LT / Mindblown level 9000

12:00:00 AM

Milan Kundera is a master writer - I'm sure that people who have read his works would agree with me (and I'm equally certain that they've been changed in some way). He has this way of playing tricks on your mind, which is why I consider reading (and re-reading) his novels as a great practice on critical thinking. Aside from The Unbearable Lightness of Being, which is a category of its own, I consider Ignorance to be his most mind-blowing work to date.
Not always bliss.
(image from the internet)
The novel was published in 2000, in French, and was translated in English by Linda Asher. Through Czech expatriate Irena and her fellow emigre Josef, Kundera examines the feelings that one experiences upon return to a homeland that has already ceased being a home. Also present is the discourse on love and its different manifestations, which is pretty much a recurring theme in all of his works.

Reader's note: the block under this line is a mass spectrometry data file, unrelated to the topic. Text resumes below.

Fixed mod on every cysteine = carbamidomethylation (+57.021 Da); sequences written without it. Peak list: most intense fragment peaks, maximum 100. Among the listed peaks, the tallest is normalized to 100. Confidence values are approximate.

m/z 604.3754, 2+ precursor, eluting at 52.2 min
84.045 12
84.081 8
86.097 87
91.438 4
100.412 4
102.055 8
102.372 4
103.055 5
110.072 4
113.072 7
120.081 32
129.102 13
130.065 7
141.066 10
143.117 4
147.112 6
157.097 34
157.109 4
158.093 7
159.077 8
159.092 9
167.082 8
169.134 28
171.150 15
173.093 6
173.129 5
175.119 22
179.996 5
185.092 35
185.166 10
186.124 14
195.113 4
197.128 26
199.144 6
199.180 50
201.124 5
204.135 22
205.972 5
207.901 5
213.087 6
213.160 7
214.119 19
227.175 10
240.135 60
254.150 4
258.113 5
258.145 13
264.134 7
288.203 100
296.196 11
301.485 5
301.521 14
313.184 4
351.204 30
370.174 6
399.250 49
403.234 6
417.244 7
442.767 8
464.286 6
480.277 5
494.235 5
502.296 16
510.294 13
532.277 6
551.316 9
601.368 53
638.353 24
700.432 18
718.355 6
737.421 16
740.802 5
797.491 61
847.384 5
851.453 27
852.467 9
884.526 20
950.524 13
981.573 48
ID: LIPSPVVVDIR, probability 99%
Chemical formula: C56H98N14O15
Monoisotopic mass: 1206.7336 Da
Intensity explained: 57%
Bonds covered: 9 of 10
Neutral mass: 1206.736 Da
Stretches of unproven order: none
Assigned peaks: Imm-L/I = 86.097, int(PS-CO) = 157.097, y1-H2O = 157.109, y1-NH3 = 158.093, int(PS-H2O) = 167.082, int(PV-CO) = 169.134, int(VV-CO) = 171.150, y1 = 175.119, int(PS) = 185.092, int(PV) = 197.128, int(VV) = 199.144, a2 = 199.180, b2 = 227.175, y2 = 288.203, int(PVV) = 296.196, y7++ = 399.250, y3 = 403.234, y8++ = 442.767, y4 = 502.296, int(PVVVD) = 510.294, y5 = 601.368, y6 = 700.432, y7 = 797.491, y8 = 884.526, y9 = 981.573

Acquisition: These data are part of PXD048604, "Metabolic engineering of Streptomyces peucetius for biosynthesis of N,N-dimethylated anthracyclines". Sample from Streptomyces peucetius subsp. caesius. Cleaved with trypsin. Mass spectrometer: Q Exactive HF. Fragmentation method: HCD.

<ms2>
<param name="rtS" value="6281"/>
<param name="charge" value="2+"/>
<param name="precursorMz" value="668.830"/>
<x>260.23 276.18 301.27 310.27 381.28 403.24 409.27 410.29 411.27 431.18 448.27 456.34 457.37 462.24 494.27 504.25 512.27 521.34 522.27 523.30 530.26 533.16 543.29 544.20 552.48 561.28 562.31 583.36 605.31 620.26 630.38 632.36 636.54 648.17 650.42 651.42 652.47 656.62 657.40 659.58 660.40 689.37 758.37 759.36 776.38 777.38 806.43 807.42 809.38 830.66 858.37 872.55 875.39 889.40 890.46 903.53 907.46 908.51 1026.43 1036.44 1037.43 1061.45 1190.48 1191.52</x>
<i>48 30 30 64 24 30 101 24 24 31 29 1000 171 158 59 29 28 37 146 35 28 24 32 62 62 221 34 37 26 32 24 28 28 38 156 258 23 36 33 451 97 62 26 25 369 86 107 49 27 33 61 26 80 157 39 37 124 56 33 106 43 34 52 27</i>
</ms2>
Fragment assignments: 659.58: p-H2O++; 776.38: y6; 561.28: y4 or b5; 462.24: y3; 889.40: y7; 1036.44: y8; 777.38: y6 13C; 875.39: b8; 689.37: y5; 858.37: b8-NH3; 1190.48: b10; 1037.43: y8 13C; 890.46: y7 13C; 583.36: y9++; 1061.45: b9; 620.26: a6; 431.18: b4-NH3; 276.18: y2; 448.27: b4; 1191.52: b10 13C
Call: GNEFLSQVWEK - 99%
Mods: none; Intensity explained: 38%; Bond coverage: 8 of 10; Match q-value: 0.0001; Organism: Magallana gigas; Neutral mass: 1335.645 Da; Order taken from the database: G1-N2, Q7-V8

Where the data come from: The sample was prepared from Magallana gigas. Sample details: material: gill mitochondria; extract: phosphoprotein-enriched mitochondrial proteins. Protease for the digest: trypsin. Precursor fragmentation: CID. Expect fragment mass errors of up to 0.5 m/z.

I love his exploration of the concept of ignorance. Most people would either say that ignorance is bliss (usually the pessimists), or that it is boring (National Geographic Channel addicts), but if you look at it through this writer's eyes, it's so much more complicated than that. He presents ignorance as a two-fold phenomenon: one, as a willing action that a person can participate in, or as an involuntary move to avoid truth. He weaves these themes into the story seamlessly, and the ending will leave your jaw hanging.

It's hard for me to summarize the novel because I know I won't be able to do it justice. If you have time in your hands, read this novel.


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Hello, reader! Thank you for wasting your time reading my blog. I do hope you enjoyed whatever you stumbled upon. :)